James Riswick, New and Used Car Editor
Just like a kid writing a 10th-grade term paper, the 2009 BMW 750i is just begging to mention the guy who said, "The successful revolutionary is a statesman, the unsuccessful one a criminal." In other words, one man's Thomas Jefferson is another's Guy Fawkes.
After being flamed with criticisms of its Bangle-butt styling and infernal iDrive controller, the last-generation BMW 7 Series seemed to be a shoo-in for criminal indictment. When this model was introduced back in 2002, car enthusiasts gathered with pitchforks in hand, carrying effigies of BMW chief designer Chris Bangle and yammering about an honored automotive brand being besmirched by styling blasphemy and misguided technological wizardry.
And yet the E65 has sold better than any of the three previous generations of the 7 Series, while both its controversial rear-end styling and iDrive control interface sprouted in copycat form all over the automotive landscape. Whatever you might say, the 2002-'08 BMW 7 Series has been undeniably successful — a revolutionary, not a criminal.
But like Thomas Jefferson, revolutionaries must move on and mellow through time. The all-new 2009 BMW 750i does just that, presenting a more enlightened approach to the full-size luxury flagship. The 2009 7 Series is quite simply one of the finest automobiles made today — no pitchforks needed.
Good-Bye, Bangle Butt; Hello, Habib Nose The 2002 BMW 7 Series will be remembered for its Bangle butt — the curiously shelflike trunk lid and down-turned rear corners from Chris Bangle's design team that helped disguise the car's dramatic increase in overall height compared to the previous generation and the high, turbulence-reducing trunk that was required. Meanwhile, the 2009 BMW 750i will go down for its Habib nose, the enormous, vertical, kidney-shape grilles on the front of the new car that come from the 7 Series design team led by Karim Habib, a response to new European standards of safety for pedestrian impacts. It's an imposing new face for BMW's flagship, yet it seems appropriate. It's the most controversial element on a car that is otherwise tasteful, yet visually interesting, paying just enough attention to classic BMW cues as it establishes new ones.
It all adorns a body incredibly similar in size to the car it replaces, as if the engineering furniture has been only slightly rearranged. Compared to the E65, the F01 7 Series has an additional inch of length, the same exact width, 0.3 inch less height and a 3.0-inch shorter wheelbase. Though the structure is lighter (and 20 percent more rigid), than before, this 4,599-pound car is 113 pounds heavier than the last 750i we tested. The result, in any case, is a big sedan replaced by a big sedan.
Only the lankiest of long-legged drivers will impinge upon the legs of the rear-seat occupants, who occupy a supremely comfortable backseat virtually identical in size to its predecessor. If space should indeed be an issue, the 750Li adds 5.5 inches of wheelbase for a limolike backseat. By comparison, a Mercedes-Benz S-Class falls in between these two body styles of the new 7 Series.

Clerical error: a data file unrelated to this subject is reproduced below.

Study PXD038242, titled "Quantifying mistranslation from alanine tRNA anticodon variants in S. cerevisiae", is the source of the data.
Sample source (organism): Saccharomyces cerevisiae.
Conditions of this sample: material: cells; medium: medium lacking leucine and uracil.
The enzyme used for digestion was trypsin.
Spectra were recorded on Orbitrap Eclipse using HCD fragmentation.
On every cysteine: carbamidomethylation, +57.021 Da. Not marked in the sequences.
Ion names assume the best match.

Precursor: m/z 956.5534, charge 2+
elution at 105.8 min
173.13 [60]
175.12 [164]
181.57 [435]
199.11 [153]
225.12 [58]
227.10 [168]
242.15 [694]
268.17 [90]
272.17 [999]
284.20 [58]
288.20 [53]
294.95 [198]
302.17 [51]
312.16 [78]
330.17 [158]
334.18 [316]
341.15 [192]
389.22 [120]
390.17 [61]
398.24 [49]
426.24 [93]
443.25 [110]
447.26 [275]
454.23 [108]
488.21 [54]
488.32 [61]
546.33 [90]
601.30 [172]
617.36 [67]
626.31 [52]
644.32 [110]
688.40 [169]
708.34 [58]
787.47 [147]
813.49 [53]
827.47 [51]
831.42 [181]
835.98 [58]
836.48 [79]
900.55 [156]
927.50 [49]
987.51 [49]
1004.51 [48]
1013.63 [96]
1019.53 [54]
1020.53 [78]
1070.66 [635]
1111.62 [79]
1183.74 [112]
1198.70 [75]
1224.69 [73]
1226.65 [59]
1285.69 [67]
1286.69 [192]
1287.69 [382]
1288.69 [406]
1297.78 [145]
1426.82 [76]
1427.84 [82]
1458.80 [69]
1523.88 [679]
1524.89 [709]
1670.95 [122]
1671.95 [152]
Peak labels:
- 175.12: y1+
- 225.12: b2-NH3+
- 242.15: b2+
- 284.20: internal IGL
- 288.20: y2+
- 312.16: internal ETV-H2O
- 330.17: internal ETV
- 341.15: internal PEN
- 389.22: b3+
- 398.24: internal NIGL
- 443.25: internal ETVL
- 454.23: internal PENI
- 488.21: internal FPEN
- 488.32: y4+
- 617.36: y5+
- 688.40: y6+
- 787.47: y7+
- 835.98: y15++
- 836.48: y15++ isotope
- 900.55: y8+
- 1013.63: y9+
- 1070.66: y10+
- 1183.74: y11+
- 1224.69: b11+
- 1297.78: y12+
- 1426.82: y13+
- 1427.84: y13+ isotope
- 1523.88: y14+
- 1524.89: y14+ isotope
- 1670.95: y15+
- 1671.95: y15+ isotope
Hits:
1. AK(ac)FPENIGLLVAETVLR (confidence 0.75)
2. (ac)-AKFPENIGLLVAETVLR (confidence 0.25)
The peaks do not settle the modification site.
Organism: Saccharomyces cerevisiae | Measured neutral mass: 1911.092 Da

Smaller Is Bigger The deck lid might read 750i, but under the hood resides a 4,395cc V8 with a pair of turbos sandwiched in between cylinder banks that hums to the tune of 400 horsepower at 5,500 rpm and 450 pound-feet of torque at 1,800 rpm. That's more torque than pumped out by the former V12 (an engine that hasn't been ruled out for eventual application in this new car, by the way), yet it's delivered in a remarkably no-fuss manner that's very like a V12.
Almost like a supercharged Jaguar V8, the 2009 BMW 750i's twin-turbo V8 whisks you up on a quiet wave of thrust best described as civilized hooliganism. There's no chest-thumping roar, no wild exhaust histrionics, no hint of the turbos spinning away under the sculpted hood. Instead, the 750i quietly pins you into its double-articulated seatback on its way to 60 mph in 5.2 seconds (or 4.9 seconds with 1 foot of rollout as on a drag strip). That's about a second quicker than the S550 and old 750i, and just as quick as the S63 AMG that costs $37,000 more. Oh, and this engine also orchestrates a spectacular burnout.
Should you unfortunately have to stop, the new 7 Series comes to a halt from 60 mph in 112 feet with no drama, no fade and a consistent pedal every time.
More Choices Than Cheesecake Factory How that effortless wave of thrust is called upon depends on the Driving Dynamics Control, the most elaborate, driver-adjustable tool for chassis setup that you've ever seen. Throttle sensitivity, transmission shift characteristics, steering effort, suspension damping and stability control are adjustable via settings for Comfort, Normal, Sport and Sport Plus. Adjustment of throttle action makes the biggest difference in the way the car behaves; the adjustment of suspension makes the smallest difference, as it's always supple.
DDC sounds complicated, but it allows the 2009 BMW 750i to better appeal to a greater number of drivers. In fact, you can break down Sport mode into chassis-only (steering and suspension) or drivetrain-only (throttle and six-speed automatic transmission), although we wished each DDC aspect could be individually selectable for an even more personalized driving cocktail. That's just nitpicking, though, as is the fact that the car defaults back to Normal or Comfort at startup in order to promote fuel-efficiency.
While only enthusiasts usually opt for a Sport package on a BMW, the example we found on our 750i test car is a must for anyone. Its rear-wheel steering (Integral Active Steering) allows this long luxury sedan to whip itself around hairpins or U-turn into tighter parking spaces better than much smaller cars. At low speeds, the rear wheels turn opposite the fronts for improved maneuverability, while they turn in the same direction at highway speeds for better stability. All the rage among Japanese GT cars of the early 1990s, four-wheel steering might finally be ready for prime time.